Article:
Sequential inspection identifies the key attributes that each operator should check prior to performing his/her own operation. Doing so further minimizes the number of defects that can be produced before discovery. It also provides immediate feedback to the causing area.
Stop the Line and Fix the Problem is pretty self-explanatory. Instilling the discipline to halt production puts a spotlight on the defects, as, when, and where they occur. Production resumes only after the problem has been corrected, and a clear accountability has been assigned to “failsafe” the process. Needless to say, instilling this discilpline can have a dramatic impact on overall product quality.
Failsafe is the technique of making an operation “incapable of producing a defect.” Once the cause of a defect has been discovered, we attempt to install failsafe devices to make the process robust enough that either it can no longer produce this defect, or that if a defect does occur, it is immediately “flagged” for human adjustment / correction.
Common failsafe devices include go/no-go gauges, limit switches, optical sensors, weight checkers, torque wrenches, on-machine gauging, lock-up devices, part re-design, one-way fixtures, parts standardization, etc.
Standardized Parts and Processes: The basic idea is to minimize the “opportunity for error.” In addition to the efficiency gains attributable to standardization, the likelihood of installing a wrong part is reduced.
We worked with a natural work team that was able to reduce an assembly from 15 different fastening devices to 4. There was an immediate improvement of both quality and efficiency as a result.
Design for Manufacturability: Some product designs are just flat difficult to produce! Simplifying the design, standardizing parts and processes, and taking into consideration the production methods, equipment, and tooling capabilities can make for huge improvements in both cost and quality.
Operation Checklists, and Work Station Organization (5S) are additional mechanisms to minimize the chance of an error creeping into the process.
Just as you wouldn’t want your pilot to skip over his/her pre-flight checklist, a “bulletized” listing of critical steps/checks helps operators bolster their quality process.
And a thorough workplace organization discipline (5S) keeps tools, parts, and fixtures in pre-determined locations. Clear labeling, color coding, shadow boards, etc. help to minimize the chances of an error.
Vendor Base Reduction narrows your suppliers to only those capable of providing quality parts and assures raw material consistency. I recall a client that had a huge problem created when they bought an electrical component from another supplier. The new parts DID meet all the specs. It turned out, however, that some additional critical quality parameters had NOT been specified. The parts from the old supplier just happened to work!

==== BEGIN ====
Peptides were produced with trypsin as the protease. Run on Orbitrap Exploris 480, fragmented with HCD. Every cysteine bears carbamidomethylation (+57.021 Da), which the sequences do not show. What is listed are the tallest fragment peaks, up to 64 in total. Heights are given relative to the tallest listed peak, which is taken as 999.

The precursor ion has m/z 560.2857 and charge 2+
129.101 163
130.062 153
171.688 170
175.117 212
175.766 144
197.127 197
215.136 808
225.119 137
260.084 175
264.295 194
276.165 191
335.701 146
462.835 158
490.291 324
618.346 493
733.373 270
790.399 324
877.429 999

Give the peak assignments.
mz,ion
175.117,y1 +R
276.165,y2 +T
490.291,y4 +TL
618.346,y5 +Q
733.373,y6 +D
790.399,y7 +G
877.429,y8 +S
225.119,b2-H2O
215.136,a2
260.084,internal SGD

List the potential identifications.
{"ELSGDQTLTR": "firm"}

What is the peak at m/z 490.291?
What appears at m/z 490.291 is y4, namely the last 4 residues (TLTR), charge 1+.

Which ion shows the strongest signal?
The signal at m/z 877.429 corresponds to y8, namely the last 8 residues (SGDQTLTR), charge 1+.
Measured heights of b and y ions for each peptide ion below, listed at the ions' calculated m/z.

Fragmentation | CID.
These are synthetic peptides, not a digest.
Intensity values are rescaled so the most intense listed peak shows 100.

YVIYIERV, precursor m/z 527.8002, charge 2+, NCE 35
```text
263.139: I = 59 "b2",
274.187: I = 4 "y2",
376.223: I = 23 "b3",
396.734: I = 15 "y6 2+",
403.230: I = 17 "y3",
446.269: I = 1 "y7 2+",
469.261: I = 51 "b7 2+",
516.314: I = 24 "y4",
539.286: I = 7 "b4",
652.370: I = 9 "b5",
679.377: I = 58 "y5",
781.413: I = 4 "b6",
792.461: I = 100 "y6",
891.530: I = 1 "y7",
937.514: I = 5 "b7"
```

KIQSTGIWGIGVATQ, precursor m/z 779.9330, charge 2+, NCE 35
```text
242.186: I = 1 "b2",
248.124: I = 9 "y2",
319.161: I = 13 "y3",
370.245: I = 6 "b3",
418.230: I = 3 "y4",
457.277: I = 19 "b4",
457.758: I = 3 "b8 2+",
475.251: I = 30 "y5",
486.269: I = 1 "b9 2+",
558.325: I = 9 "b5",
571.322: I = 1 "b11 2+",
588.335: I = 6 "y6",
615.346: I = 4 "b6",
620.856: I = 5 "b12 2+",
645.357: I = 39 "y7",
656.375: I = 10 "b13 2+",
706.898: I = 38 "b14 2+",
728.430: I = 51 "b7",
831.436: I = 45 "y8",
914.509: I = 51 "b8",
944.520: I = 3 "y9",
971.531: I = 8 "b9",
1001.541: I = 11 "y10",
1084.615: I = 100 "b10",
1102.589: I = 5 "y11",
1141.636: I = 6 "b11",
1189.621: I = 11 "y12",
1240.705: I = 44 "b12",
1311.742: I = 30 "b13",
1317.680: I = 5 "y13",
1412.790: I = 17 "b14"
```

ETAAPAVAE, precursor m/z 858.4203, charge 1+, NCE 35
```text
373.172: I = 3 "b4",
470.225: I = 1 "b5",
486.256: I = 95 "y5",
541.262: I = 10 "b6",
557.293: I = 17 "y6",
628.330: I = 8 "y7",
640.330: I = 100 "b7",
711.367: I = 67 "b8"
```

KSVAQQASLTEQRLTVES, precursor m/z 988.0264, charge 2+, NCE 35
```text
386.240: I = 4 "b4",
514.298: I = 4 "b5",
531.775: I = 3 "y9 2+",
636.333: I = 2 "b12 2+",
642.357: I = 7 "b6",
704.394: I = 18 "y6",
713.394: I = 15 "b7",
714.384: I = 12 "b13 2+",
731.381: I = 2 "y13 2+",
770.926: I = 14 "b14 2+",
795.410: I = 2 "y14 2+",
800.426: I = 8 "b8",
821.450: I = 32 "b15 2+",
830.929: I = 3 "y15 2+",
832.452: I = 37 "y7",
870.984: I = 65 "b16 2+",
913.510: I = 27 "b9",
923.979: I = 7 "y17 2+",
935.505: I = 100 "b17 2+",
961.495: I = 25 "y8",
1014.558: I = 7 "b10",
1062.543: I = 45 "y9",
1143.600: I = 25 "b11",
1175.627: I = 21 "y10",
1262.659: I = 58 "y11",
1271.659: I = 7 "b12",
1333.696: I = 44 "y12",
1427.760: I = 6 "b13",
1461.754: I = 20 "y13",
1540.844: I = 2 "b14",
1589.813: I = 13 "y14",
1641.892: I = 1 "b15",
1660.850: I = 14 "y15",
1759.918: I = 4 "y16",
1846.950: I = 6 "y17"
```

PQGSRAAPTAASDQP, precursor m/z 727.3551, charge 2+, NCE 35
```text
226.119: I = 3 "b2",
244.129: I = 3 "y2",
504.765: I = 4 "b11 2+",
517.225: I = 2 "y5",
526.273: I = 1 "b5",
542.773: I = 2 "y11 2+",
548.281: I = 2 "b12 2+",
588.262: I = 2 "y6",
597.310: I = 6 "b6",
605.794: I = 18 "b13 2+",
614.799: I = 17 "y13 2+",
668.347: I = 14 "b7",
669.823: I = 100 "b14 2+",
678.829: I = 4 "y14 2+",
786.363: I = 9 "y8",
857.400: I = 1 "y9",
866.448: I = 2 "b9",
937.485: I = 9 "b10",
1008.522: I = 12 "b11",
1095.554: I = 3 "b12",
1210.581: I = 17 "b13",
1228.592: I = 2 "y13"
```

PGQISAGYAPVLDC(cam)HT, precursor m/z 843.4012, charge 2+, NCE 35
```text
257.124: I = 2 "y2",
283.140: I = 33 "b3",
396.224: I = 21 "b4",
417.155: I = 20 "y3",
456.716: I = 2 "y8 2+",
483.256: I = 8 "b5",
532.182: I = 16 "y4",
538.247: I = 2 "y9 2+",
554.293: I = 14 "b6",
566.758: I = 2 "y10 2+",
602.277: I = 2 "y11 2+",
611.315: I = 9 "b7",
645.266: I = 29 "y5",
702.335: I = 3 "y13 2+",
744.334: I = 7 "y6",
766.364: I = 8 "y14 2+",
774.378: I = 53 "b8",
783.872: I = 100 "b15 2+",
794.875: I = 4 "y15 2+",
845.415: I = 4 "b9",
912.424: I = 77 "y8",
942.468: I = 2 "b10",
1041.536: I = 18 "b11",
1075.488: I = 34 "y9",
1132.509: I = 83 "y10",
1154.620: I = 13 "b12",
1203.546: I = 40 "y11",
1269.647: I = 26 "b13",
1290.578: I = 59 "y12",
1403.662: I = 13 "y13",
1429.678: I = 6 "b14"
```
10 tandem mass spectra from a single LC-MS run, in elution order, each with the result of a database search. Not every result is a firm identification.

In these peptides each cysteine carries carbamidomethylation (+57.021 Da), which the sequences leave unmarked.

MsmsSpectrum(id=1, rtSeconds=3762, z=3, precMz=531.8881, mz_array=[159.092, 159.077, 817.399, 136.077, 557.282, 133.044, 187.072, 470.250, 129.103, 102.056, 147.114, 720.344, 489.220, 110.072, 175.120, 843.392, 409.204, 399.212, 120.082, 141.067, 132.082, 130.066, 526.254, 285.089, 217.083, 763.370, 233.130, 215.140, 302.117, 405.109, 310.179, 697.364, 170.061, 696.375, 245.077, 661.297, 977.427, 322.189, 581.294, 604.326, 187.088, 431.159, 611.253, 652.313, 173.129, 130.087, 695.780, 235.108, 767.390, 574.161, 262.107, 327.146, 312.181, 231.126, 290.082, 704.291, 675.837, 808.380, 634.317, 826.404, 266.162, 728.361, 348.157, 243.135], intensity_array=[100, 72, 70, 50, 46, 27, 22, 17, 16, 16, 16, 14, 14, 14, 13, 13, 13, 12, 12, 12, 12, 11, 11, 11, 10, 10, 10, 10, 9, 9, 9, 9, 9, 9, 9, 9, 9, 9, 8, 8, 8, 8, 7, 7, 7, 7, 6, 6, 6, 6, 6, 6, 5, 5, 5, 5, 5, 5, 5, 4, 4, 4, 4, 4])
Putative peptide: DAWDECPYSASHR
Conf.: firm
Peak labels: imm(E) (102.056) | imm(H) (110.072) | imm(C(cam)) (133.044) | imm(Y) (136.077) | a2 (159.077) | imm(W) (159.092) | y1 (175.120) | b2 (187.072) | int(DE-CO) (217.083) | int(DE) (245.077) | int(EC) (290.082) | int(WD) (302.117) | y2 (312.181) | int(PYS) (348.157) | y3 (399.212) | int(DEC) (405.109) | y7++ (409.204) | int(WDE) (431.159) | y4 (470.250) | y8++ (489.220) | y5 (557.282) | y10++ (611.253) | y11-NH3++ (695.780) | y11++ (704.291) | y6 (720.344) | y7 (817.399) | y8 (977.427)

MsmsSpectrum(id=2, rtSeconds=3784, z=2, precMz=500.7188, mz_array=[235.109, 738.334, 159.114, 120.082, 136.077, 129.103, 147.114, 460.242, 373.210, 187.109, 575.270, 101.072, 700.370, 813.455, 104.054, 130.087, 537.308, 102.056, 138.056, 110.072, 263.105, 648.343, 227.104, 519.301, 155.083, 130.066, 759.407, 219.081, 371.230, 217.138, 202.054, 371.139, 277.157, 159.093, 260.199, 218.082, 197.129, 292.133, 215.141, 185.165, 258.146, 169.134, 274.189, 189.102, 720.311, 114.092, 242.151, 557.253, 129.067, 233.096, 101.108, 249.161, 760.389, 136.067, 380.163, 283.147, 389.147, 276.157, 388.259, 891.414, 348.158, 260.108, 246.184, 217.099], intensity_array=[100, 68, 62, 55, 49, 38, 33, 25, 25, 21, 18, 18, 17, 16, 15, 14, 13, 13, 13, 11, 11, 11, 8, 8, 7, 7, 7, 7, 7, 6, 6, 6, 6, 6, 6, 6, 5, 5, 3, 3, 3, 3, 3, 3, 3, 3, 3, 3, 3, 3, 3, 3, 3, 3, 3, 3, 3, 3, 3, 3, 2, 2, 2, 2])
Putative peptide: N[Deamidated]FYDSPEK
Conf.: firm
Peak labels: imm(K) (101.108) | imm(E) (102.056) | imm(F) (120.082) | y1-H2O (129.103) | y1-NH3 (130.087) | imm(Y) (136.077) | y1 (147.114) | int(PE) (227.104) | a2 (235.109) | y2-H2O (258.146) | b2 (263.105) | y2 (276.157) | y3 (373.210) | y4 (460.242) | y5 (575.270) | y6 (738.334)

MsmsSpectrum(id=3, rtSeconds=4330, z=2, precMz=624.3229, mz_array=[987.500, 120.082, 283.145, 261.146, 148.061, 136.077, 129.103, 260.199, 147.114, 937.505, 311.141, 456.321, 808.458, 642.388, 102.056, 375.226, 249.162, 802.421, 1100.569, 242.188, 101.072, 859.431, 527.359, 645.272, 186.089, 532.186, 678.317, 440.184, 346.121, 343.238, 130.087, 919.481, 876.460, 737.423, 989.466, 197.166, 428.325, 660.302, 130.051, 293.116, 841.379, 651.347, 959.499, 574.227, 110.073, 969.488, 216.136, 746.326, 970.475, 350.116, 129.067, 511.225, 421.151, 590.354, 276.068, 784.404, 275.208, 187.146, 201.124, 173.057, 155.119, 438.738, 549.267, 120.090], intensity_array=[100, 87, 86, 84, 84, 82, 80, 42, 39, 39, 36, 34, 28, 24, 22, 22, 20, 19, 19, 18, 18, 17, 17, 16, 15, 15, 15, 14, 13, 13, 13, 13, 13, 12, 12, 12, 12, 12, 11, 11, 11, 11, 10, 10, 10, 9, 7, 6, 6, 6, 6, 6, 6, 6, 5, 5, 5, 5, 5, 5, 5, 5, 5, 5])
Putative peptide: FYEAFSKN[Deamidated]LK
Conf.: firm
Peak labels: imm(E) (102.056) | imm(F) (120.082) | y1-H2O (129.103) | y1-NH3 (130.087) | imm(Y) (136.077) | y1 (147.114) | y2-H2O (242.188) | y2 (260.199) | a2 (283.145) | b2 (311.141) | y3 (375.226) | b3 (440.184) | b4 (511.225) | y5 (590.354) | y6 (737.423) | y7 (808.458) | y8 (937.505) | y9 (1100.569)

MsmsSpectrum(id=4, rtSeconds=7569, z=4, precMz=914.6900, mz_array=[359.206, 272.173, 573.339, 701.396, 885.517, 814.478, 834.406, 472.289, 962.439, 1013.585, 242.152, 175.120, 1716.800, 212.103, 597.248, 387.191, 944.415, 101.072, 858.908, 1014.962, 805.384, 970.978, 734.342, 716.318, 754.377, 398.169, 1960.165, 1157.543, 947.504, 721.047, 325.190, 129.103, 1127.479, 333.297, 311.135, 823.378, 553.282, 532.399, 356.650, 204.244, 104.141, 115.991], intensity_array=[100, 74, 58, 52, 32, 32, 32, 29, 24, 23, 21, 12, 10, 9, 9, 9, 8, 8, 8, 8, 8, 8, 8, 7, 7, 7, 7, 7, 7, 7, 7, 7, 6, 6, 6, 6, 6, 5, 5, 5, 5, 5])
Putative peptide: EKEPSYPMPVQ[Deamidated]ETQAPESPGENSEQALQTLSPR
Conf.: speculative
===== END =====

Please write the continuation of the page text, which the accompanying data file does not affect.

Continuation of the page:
Another client had significant machine set-up issues on some of their automatic equipment. Setting the machine to the previous settings did NOT work, primarily, because the raw material came from a variety of suppliers and each had slightly different properties. If the operators did not “tweak” the set-up, un-usable parts would be generated. And, during this adjustment period, scrap was being generated. Note that while the raw material from all sources would work satisfactorily in the end unit, the set-up issues were substantial.
Note that some of our supplier problems are likely internally generated. It’s probably worth taking a look!
Note: A quality “product” is the minimum requirement.
Customers also expect their suppliers to be responsive (short lead times), flexible (small lot sizes, and small minimum order requirements), and 100% reliable (on-time delivery performance).
We have already discussed how inventory reduction shortens lead times. Inventory reduction also forces lot sizes to be reduced.
But how does Lean improve delivery performance?
Let’s go back to our analogy of items standing in line waiting for their turn. The longer the line, the longer the lead-time.
But what happens when a critical customer calls and demands that his order be delivered in less than our standard lead-time?
You’re right! We expedite his order by moving it to the front of the line. And what impact does that have on the rest of the orders?
Right again! It makes some of those orders late!
THE MORE EXPEDITING WE DO, THE MORE DIFFICULT IT IS TO BE RELIABLE!
And, in addition to long internal lead times causing more expediting, long lead times also force our customers to “guess” what they’ll need further out.
The crystal ball gets hazy out there, so the customer places orders, then requests changes, causing even more expediting and non-value activities.
If you would like to discuss your specific situation, send us a note or give us a call. There’s no charge and I can guarantee that you’ll find the time spend “Value Adding”!
All the best on your lean journey.